CLOSE INAYAWAN LANDFILL

By: Jose Santino S. Bunachita September 12,2016 - 10:52 PM
HEALTH DANGER. Cheryl Aguimas (left) and her family live along a road just 400 meters away from the Inayawan landfill, and she complains that the smell is becoming worse, not just from the dumpsite but also from the garbage trucks that pass by her house every day. Bare-faced scavengers (upper photo), on the other hand, appear immune to  the stench (CDN PHOTO/JUNJIE MENDOZA).

HEALTH DANGER. Cheryl Aguimas (left) and her family live along a road just 400 meters away from the Inayawan landfill, and she complains that the smell is becoming worse, not just from the dumpsite but also from the garbage trucks that pass by her house every day. Bare-faced scavengers (upper photo), on the other hand, appear immune to
the stench (CDN PHOTO/JUNJIE MENDOZA).

Can rehabilitation efforts still save the Inayawan landfill in Cebu City?

According to the Department of Health in Central Visayas (DOH-7), it’s about time that the garbage dumpsite is closed and no amount of rehabilitation can make it a suitable sanitary landfill area.

DOH-7, in a report released following a site inspection on the 15-hectare facility, “highly recommended” the immediate closure of the landfill due to lack of sanitary requirements and several environmental, health and community safety issues.

The agency also cited the high risks faced by residents, establishments, scavengers and other people within the vicinity of the landfill in acquiring different types of illnesses if the garbage dumpsite continues to operate.

“The disposal area is not anymore suitable as a sanitary landfill even if rehabilitated considering its location within the city, the number of residents and the increasing population of the city, the neighboring cities and towns, the expected increase in the number of commercial centers, transportation and tourists concerns,” read the DOH-7 report.

The inspection report was prepared by Henry Saludar, DOH’s regional sanitary engineer, after a site assessment made by the health agency last September 5.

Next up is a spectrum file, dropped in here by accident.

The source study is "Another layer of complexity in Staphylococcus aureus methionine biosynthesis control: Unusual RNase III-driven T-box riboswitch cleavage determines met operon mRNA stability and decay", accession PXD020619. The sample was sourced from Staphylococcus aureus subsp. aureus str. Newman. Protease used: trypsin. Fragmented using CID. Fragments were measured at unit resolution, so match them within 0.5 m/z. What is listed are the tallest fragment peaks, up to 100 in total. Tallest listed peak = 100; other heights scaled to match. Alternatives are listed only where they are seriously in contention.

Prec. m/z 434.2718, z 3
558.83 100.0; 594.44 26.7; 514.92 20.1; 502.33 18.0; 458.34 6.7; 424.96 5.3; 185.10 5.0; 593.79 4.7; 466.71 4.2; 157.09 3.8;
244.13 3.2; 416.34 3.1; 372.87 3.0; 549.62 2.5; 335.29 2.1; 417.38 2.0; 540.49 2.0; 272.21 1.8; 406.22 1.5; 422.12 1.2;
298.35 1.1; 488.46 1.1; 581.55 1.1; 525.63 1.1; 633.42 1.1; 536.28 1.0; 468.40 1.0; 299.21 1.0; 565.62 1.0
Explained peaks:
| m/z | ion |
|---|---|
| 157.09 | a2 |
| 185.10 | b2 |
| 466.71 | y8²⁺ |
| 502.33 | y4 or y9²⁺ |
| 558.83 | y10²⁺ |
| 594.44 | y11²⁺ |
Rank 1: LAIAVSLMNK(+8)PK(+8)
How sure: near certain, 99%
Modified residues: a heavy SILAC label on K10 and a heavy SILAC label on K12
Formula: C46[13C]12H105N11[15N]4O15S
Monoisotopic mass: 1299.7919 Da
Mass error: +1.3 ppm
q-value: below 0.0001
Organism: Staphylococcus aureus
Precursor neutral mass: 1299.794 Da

Among others, the DOH-7 inspection team spoke to engineers Rogelio Legaspi and Danilo Gabuano, the landfill’s supervisor and manager, respectively, and other stakeholders before finalizing the report.

Cebu City Councilor Joel Garganera, who heads the council’s committee on environment, gave reporters copies of the report yesterday morning.

Garganera, who has been pushing for the closure of the landfill, was the one who requested DOH to conduct the assessment.

Garganera said the issue is no longer whether or not it is cost-efficient to operate the landfill because its continued operation has now become a health issue that the city government needs to immediately address, especially with the growing number of complaints on the foul smell emanating from the landfill.

“This is a health issue. So it concerns all the Cebuanos, and then if you continue the operation of the landfill, it’s like throwing good money over bad. It cannot be rehabilitated anymore. It already outlived its life. That was supposed to be (operated for) seven years (only). It is now 17 years already,” Garganera said in a press conference he called yesterday.

Still a ‘no’

But as of yesterday, the debate among city officials continues as Cebu City Mayor Tomas Osmeña is firm on continuing to use the Inayawan landfill.

“We are addressing the smell but the council refuses to let us buy anapog (limestone) to cover the smell. The council seems to be promoting a hidden agenda of (giving benefit to) a private hauling contractor (who charges) up to P600,000 a day,” Osmeña said in a text response when sought for comment to the DOH-7 findings and Garganera’s statement.

He added that if DOH 7 or the Environmental Management Bureau (EMB) of the Department of Environment and Natural Resources in Central Visayas (DENR-7) will stop him from dumping at Inayawan, then he said he will dump the garbage at the legislative building of Cebu City Hall, or at the South Road Properties (SRP) or at the Malacañang sa Sugbo.